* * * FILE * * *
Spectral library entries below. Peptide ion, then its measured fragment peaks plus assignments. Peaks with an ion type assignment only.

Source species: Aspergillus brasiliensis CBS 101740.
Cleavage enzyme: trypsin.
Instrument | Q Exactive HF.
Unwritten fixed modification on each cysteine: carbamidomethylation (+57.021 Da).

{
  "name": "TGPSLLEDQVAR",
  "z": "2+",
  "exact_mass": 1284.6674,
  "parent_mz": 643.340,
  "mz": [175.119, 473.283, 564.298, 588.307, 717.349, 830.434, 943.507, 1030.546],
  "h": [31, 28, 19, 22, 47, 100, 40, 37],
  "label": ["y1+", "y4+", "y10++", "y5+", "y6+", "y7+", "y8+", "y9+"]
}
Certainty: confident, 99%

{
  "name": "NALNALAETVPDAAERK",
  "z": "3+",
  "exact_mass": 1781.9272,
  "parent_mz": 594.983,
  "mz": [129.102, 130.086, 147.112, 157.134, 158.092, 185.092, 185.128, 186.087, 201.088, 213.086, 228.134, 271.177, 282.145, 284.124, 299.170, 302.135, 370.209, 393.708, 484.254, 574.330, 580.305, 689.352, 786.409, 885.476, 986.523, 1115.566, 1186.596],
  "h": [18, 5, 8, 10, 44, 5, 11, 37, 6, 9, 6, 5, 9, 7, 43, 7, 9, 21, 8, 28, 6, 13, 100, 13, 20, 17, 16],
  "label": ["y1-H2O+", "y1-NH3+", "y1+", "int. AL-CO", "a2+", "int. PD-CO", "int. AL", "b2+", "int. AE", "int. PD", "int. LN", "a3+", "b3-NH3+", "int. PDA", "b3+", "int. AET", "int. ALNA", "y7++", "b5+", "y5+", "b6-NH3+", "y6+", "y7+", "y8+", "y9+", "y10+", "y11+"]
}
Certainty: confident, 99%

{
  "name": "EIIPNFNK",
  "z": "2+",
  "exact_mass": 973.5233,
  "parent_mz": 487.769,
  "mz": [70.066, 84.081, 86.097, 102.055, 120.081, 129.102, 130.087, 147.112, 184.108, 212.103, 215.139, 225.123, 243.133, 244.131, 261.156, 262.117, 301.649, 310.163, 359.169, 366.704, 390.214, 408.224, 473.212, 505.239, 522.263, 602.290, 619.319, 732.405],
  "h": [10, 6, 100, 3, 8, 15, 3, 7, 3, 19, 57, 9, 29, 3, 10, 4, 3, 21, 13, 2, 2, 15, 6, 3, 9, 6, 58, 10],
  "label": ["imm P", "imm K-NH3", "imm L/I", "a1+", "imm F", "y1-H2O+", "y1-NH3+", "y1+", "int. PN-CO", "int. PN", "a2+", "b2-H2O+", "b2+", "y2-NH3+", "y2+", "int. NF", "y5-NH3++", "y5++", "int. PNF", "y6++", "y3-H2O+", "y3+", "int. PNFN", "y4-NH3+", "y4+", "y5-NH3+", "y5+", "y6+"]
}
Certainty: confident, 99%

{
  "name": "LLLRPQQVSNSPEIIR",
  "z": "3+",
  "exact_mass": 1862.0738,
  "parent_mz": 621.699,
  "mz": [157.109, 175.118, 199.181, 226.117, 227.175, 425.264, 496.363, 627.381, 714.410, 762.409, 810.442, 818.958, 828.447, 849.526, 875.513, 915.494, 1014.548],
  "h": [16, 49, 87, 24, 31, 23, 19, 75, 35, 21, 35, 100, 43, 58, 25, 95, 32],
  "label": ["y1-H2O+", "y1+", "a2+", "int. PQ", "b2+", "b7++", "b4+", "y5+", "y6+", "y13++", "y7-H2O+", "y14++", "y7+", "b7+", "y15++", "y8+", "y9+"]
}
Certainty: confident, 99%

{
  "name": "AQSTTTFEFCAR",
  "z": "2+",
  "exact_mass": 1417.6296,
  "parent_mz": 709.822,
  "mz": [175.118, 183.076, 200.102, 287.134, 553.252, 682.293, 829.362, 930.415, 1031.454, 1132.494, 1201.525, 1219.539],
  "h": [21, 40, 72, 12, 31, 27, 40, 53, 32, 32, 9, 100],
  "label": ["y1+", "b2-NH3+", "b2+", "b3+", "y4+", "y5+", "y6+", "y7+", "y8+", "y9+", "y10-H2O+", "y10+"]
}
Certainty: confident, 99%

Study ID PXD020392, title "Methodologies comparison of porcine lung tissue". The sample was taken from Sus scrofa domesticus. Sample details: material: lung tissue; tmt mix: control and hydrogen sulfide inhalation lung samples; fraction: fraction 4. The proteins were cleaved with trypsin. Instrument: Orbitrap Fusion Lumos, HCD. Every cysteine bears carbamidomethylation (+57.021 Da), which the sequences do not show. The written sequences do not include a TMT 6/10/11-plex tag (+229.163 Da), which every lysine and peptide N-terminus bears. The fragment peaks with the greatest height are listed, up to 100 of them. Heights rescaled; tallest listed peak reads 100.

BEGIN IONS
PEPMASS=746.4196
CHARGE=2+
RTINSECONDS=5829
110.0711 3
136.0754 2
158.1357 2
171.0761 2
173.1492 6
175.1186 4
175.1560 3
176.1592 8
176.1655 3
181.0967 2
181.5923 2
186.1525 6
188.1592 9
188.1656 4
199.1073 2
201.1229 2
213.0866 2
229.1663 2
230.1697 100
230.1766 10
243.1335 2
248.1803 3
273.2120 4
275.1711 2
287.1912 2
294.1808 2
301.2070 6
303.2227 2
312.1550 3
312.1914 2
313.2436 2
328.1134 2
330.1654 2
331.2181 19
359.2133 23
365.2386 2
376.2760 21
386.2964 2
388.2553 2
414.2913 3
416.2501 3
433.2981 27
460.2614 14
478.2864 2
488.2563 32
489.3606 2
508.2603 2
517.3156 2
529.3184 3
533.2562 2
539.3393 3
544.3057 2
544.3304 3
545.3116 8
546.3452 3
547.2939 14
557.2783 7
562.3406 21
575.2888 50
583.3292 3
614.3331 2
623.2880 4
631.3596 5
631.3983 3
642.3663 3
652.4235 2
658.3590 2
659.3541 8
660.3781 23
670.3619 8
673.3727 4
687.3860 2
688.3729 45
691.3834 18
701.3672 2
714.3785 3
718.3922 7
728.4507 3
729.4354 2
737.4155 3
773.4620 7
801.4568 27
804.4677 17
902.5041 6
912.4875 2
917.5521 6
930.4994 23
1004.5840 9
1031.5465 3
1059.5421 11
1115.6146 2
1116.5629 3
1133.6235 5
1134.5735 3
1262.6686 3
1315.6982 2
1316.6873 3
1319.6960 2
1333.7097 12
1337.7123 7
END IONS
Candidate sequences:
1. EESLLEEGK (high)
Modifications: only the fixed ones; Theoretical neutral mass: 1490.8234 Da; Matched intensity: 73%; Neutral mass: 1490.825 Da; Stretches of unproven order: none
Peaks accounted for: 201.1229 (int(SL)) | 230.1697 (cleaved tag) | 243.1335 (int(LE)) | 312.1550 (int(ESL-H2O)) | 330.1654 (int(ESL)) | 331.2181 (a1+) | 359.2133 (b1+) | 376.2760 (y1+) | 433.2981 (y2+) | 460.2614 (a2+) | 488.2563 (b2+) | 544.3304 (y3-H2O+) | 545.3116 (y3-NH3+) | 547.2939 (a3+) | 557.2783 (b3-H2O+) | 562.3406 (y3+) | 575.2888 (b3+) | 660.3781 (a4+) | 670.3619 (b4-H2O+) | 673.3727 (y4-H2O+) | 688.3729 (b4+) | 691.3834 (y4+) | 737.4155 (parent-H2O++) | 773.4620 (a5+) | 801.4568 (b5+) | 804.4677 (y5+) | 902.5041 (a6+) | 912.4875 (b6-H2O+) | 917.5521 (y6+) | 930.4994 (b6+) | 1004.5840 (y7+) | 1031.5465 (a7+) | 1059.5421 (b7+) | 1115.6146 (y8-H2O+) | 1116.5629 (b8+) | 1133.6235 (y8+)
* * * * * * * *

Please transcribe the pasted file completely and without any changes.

Spectral library entries below. Peptide ion, then its measured fragment peaks plus assignments. Peaks with an ion type assignment only.

Source species: Aspergillus brasiliensis CBS 101740.
Cleavage enzyme: trypsin.
Instrument | Q Exactive HF.
Unwritten fixed modification on each cysteine: carbamidomethylation (+57.021 Da).

{
  "name": "TGPSLLEDQVAR",
  "z": "2+",
  "exact_mass": 1284.6674,
  "parent_mz": 643.340,
  "mz": [175.119, 473.283, 564.298, 588.307, 717.349, 830.434, 943.507, 1030.546],
  "h": [31, 28, 19, 22, 47, 100, 40, 37],
  "label": ["y1+", "y4+", "y10++", "y5+", "y6+", "y7+", "y8+", "y9+"]
}
Certainty: confident, 99%

{
  "name": "NALNALAETVPDAAERK",
  "z": "3+",
  "exact_mass": 1781.9272,
  "parent_mz": 594.983,
  "mz": [129.102, 130.086, 147.112, 157.134, 158.092, 185.092, 185.128, 186.087, 201.088, 213.086, 228.134, 271.177, 282.145, 284.124, 299.170, 302.135, 370.209, 393.708, 484.254, 574.330, 580.305, 689.352, 786.409, 885.476, 986.523, 1115.566, 1186.596],
  "h": [18, 5, 8, 10, 44, 5, 11, 37, 6, 9, 6, 5, 9, 7, 43, 7, 9, 21, 8, 28, 6, 13, 100, 13, 20, 17, 16],
  "label": ["y1-H2O+", "y1-NH3+", "y1+", "int. AL-CO", "a2+", "int. PD-CO", "int. AL", "b2+", "int. AE", "int. PD", "int. LN", "a3+", "b3-NH3+", "int. PDA", "b3+", "int. AET", "int. ALNA", "y7++", "b5+", "y5+", "b6-NH3+", "y6+", "y7+", "y8+", "y9+", "y10+", "y11+"]
}
Certainty: confident, 99%

{
  "name": "EIIPNFNK",
  "z": "2+",
  "exact_mass": 973.5233,
  "parent_mz": 487.769,
  "mz": [70.066, 84.081, 86.097, 102.055, 120.081, 129.102, 130.087, 147.112, 184.108, 212.103, 215.139, 225.123, 243.133, 244.131, 261.156, 262.117, 301.649, 310.163, 359.169, 366.704, 390.214, 408.224, 473.212, 505.239, 522.263, 602.290, 619.319, 732.405],
  "h": [10, 6, 100, 3, 8, 15, 3, 7, 3, 19, 57, 9, 29, 3, 10, 4, 3, 21, 13, 2, 2, 15, 6, 3, 9, 6, 58, 10],
  "label": ["imm P", "imm K-NH3", "imm L/I", "a1+", "imm F", "y1-H2O+", "y1-NH3+", "y1+", "int. PN-CO", "int. PN", "a2+", "b2-H2O+", "b2+", "y2-NH3+", "y2+", "int. NF", "y5-NH3++", "y5++", "int. PNF", "y6++", "y3-H2O+", "y3+", "int. PNFN", "y4-NH3+", "y4+", "y5-NH3+", "y5+", "y6+"]
}
Certainty: confident, 99%

{
  "name": "LLLRPQQVSNSPEIIR",
  "z": "3+",
  "exact_mass": 1862.0738,
  "parent_mz": 621.699,
  "mz": [157.109, 175.118, 199.181, 226.117, 227.175, 425.264, 496.363, 627.381, 714.410, 762.409, 810.442, 818.958, 828.447, 849.526, 875.513, 915.494, 1014.548],
  "h": [16, 49, 87, 24, 31, 23, 19, 75, 35, 21, 35, 100, 43, 58, 25, 95, 32],
  "label": ["y1-H2O+", "y1+", "a2+", "int. PQ", "b2+", "b7++", "b4+", "y5+", "y6+", "y13++", "y7-H2O+", "y14++", "y7+", "b7+", "y15++", "y8+", "y9+"]
}
Certainty: confident, 99%

{
  "name": "AQSTTTFEFCAR",
  "z": "2+",
  "exact_mass": 1417.6296,
  "parent_mz": 709.822,
  "mz": [175.118, 183.076, 200.102, 287.134, 553.252, 682.293, 829.362, 930.415, 1031.454, 1132.494, 1201.525, 1219.539],
  "h": [21, 40, 72, 12, 31, 27, 40, 53, 32, 32, 9, 100],
  "label": ["y1+", "b2-NH3+", "b2+", "b3+", "y4+", "y5+", "y6+", "y7+", "y8+", "y9+", "y10-H2O+", "y10+"]
}
Certainty: confident, 99%

Study ID PXD020392, title "Methodologies comparison of porcine lung tissue". The sample was taken from Sus scrofa domesticus. Sample details: material: lung tissue; tmt mix: control and hydrogen sulfide inhalation lung samples; fraction: fraction 4. The proteins were cleaved with trypsin. Instrument: Orbitrap Fusion Lumos, HCD. Every cysteine bears carbamidomethylation (+57.021 Da), which the sequences do not show. The written sequences do not include a TMT 6/10/11-plex tag (+229.163 Da), which every lysine and peptide N-terminus bears. The fragment peaks with the greatest height are listed, up to 100 of them. Heights rescaled; tallest listed peak reads 100.

BEGIN IONS
PEPMASS=746.4196
CHARGE=2+
RTINSECONDS=5829
110.0711 3
136.0754 2
158.1357 2
171.0761 2
173.1492 6
175.1186 4
175.1560 3
176.1592 8
176.1655 3
181.0967 2
181.5923 2
186.1525 6
188.1592 9
188.1656 4
199.1073 2
201.1229 2
213.0866 2
229.1663 2
230.1697 100
230.1766 10
243.1335 2
248.1803 3
273.2120 4
275.1711 2
287.1912 2
294.1808 2
301.2070 6
303.2227 2
312.1550 3
312.1914 2
313.2436 2
328.1134 2
330.1654 2
331.2181 19
359.2133 23
365.2386 2
376.2760 21
386.2964 2
388.2553 2
414.2913 3
416.2501 3
433.2981 27
460.2614 14
478.2864 2
488.2563 32
489.3606 2
508.2603 2
517.3156 2
529.3184 3
533.2562 2
539.3393 3
544.3057 2
544.3304 3
545.3116 8
546.3452 3
547.2939 14
557.2783 7
562.3406 21
575.2888 50
583.3292 3
614.3331 2
623.2880 4
631.3596 5
631.3983 3
642.3663 3
652.4235 2
658.3590 2
659.3541 8
660.3781 23
670.3619 8
673.3727 4
687.3860 2
688.3729 45
691.3834 18
701.3672 2
714.3785 3
718.3922 7
728.4507 3
729.4354 2
737.4155 3
773.4620 7
801.4568 27
804.4677 17
902.5041 6
912.4875 2
917.5521 6
930.4994 23
1004.5840 9
1031.5465 3
1059.5421 11
1115.6146 2
1116.5629 3
1133.6235 5
1134.5735 3
1262.6686 3
1315.6982 2
1316.6873 3
1319.6960 2
1333.7097 12
1337.7123 7
END IONS
Candidate sequences:
1. EESLLEEGK (high)
Modifications: only the fixed ones; Theoretical neutral mass: 1490.8234 Da; Matched intensity: 73%; Neutral mass: 1490.825 Da; Stretches of unproven order: none
Peaks accounted for: 201.1229 (int(SL)) | 230.1697 (cleaved tag) | 243.1335 (int(LE)) | 312.1550 (int(ESL-H2O)) | 330.1654 (int(ESL)) | 331.2181 (a1+) | 359.2133 (b1+) | 376.2760 (y1+) | 433.2981 (y2+) | 460.2614 (a2+) | 488.2563 (b2+) | 544.3304 (y3-H2O+) | 545.3116 (y3-NH3+) | 547.2939 (a3+) | 557.2783 (b3-H2O+) | 562.3406 (y3+) | 575.2888 (b3+) | 660.3781 (a4+) | 670.3619 (b4-H2O+) | 673.3727 (y4-H2O+) | 688.3729 (b4+) | 691.3834 (y4+) | 737.4155 (parent-H2O++) | 773.4620 (a5+) | 801.4568 (b5+) | 804.4677 (y5+) | 902.5041 (a6+) | 912.4875 (b6-H2O+) | 917.5521 (y6+) | 930.4994 (b6+) | 1004.5840 (y7+) | 1031.5465 (a7+) | 1059.5421 (b7+) | 1115.6146 (y8-H2O+) | 1116.5629 (b8+) | 1133.6235 (y8+)